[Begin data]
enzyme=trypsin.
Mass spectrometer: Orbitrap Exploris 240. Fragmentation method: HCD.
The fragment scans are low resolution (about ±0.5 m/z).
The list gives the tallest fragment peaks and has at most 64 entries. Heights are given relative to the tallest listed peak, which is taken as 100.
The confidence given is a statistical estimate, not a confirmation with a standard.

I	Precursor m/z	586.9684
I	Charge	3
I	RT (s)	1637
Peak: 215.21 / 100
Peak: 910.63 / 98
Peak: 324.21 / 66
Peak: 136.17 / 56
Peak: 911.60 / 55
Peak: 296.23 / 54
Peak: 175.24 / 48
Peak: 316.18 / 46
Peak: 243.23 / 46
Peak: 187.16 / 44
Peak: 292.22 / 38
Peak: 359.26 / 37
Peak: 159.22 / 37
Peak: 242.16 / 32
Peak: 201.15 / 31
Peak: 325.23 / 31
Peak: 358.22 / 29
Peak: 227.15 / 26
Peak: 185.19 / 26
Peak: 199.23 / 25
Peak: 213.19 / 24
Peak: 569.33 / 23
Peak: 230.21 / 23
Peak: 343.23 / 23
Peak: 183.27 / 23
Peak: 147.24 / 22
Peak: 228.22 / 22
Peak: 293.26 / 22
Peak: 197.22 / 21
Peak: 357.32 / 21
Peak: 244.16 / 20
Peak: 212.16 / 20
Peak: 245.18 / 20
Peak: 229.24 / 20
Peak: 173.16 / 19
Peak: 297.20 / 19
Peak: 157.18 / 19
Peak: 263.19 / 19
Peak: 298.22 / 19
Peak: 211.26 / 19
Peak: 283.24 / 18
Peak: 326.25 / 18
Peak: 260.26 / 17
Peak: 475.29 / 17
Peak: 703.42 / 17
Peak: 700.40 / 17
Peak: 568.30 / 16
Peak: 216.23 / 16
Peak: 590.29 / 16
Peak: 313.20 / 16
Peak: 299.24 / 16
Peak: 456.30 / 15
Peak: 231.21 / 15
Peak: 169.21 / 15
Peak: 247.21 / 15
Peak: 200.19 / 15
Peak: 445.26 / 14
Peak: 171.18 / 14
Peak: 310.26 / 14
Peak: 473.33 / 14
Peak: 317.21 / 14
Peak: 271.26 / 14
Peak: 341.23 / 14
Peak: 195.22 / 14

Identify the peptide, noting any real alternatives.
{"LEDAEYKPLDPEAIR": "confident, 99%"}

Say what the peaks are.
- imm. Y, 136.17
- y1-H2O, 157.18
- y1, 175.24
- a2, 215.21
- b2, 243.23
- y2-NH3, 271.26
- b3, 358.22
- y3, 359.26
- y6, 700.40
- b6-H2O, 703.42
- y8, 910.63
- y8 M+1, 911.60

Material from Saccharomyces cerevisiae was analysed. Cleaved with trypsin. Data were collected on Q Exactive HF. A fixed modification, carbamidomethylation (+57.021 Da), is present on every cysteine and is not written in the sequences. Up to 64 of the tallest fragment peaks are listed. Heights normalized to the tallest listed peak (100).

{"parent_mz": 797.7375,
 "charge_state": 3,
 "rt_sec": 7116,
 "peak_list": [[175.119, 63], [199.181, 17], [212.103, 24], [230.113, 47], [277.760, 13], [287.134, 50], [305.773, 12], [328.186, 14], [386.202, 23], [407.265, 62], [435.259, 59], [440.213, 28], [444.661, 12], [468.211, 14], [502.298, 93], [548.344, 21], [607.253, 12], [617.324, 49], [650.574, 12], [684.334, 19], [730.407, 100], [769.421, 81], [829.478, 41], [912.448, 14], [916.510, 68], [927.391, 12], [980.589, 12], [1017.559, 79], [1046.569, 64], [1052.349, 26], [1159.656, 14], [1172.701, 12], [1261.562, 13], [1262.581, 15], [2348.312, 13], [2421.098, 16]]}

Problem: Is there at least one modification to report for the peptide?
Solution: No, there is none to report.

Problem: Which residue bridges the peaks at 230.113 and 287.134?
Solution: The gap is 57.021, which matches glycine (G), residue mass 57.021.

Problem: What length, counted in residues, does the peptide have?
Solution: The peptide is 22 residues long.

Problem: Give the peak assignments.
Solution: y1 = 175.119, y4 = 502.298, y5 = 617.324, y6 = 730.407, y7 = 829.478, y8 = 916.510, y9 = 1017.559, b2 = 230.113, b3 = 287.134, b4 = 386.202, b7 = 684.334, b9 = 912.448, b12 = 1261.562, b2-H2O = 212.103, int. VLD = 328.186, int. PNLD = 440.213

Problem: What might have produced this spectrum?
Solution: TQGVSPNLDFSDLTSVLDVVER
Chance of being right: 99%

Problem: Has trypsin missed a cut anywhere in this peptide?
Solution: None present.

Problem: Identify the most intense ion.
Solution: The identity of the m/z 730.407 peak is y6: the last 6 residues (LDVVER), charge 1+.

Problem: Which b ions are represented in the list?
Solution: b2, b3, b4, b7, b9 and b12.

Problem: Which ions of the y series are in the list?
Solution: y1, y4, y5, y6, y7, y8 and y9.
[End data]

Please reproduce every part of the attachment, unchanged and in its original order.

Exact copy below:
enzyme=trypsin.
Mass spectrometer: Orbitrap Exploris 240. Fragmentation method: HCD.
The fragment scans are low resolution (about ±0.5 m/z).
The list gives the tallest fragment peaks and has at most 64 entries. Heights are given relative to the tallest listed peak, which is taken as 100.
The confidence given is a statistical estimate, not a confirmation with a standard.

I	Precursor m/z	586.9684
I	Charge	3
I	RT (s)	1637
Peak: 215.21 / 100
Peak: 910.63 / 98
Peak: 324.21 / 66
Peak: 136.17 / 56
Peak: 911.60 / 55
Peak: 296.23 / 54
Peak: 175.24 / 48
Peak: 316.18 / 46
Peak: 243.23 / 46
Peak: 187.16 / 44
Peak: 292.22 / 38
Peak: 359.26 / 37
Peak: 159.22 / 37
Peak: 242.16 / 32
Peak: 201.15 / 31
Peak: 325.23 / 31
Peak: 358.22 / 29
Peak: 227.15 / 26
Peak: 185.19 / 26
Peak: 199.23 / 25
Peak: 213.19 / 24
Peak: 569.33 / 23
Peak: 230.21 / 23
Peak: 343.23 / 23
Peak: 183.27 / 23
Peak: 147.24 / 22
Peak: 228.22 / 22
Peak: 293.26 / 22
Peak: 197.22 / 21
Peak: 357.32 / 21
Peak: 244.16 / 20
Peak: 212.16 / 20
Peak: 245.18 / 20
Peak: 229.24 / 20
Peak: 173.16 / 19
Peak: 297.20 / 19
Peak: 157.18 / 19
Peak: 263.19 / 19
Peak: 298.22 / 19
Peak: 211.26 / 19
Peak: 283.24 / 18
Peak: 326.25 / 18
Peak: 260.26 / 17
Peak: 475.29 / 17
Peak: 703.42 / 17
Peak: 700.40 / 17
Peak: 568.30 / 16
Peak: 216.23 / 16
Peak: 590.29 / 16
Peak: 313.20 / 16
Peak: 299.24 / 16
Peak: 456.30 / 15
Peak: 231.21 / 15
Peak: 169.21 / 15
Peak: 247.21 / 15
Peak: 200.19 / 15
Peak: 445.26 / 14
Peak: 171.18 / 14
Peak: 310.26 / 14
Peak: 473.33 / 14
Peak: 317.21 / 14
Peak: 271.26 / 14
Peak: 341.23 / 14
Peak: 195.22 / 14

Identify the peptide, noting any real alternatives.
{"LEDAEYKPLDPEAIR": "confident, 99%"}

Say what the peaks are.
- imm. Y, 136.17
- y1-H2O, 157.18
- y1, 175.24
- a2, 215.21
- b2, 243.23
- y2-NH3, 271.26
- b3, 358.22
- y3, 359.26
- y6, 700.40
- b6-H2O, 703.42
- y8, 910.63
- y8 M+1, 911.60

Material from Saccharomyces cerevisiae was analysed. Cleaved with trypsin. Data were collected on Q Exactive HF. A fixed modification, carbamidomethylation (+57.021 Da), is present on every cysteine and is not written in the sequences. Up to 64 of the tallest fragment peaks are listed. Heights normalized to the tallest listed peak (100).

{"parent_mz": 797.7375,
 "charge_state": 3,
 "rt_sec": 7116,
 "peak_list": [[175.119, 63], [199.181, 17], [212.103, 24], [230.113, 47], [277.760, 13], [287.134, 50], [305.773, 12], [328.186, 14], [386.202, 23], [407.265, 62], [435.259, 59], [440.213, 28], [444.661, 12], [468.211, 14], [502.298, 93], [548.344, 21], [607.253, 12], [617.324, 49], [650.574, 12], [684.334, 19], [730.407, 100], [769.421, 81], [829.478, 41], [912.448, 14], [916.510, 68], [927.391, 12], [980.589, 12], [1017.559, 79], [1046.569, 64], [1052.349, 26], [1159.656, 14], [1172.701, 12], [1261.562, 13], [1262.581, 15], [2348.312, 13], [2421.098, 16]]}

Problem: Is there at least one modification to report for the peptide?
Solution: No, there is none to report.

Problem: Which residue bridges the peaks at 230.113 and 287.134?
Solution: The gap is 57.021, which matches glycine (G), residue mass 57.021.

Problem: What length, counted in residues, does the peptide have?
Solution: The peptide is 22 residues long.

Problem: Give the peak assignments.
Solution: y1 = 175.119, y4 = 502.298, y5 = 617.324, y6 = 730.407, y7 = 829.478, y8 = 916.510, y9 = 1017.559, b2 = 230.113, b3 = 287.134, b4 = 386.202, b7 = 684.334, b9 = 912.448, b12 = 1261.562, b2-H2O = 212.103, int. VLD = 328.186, int. PNLD = 440.213

Problem: What might have produced this spectrum?
Solution: TQGVSPNLDFSDLTSVLDVVER
Chance of being right: 99%

Problem: Has trypsin missed a cut anywhere in this peptide?
Solution: None present.

Problem: Identify the most intense ion.
Solution: The identity of the m/z 730.407 peak is y6: the last 6 residues (LDVVER), charge 1+.

Problem: Which b ions are represented in the list?
Solution: b2, b3, b4, b7, b9 and b12.

Problem: Which ions of the y series are in the list?
Solution: y1, y4, y5, y6, y7, y8 and y9.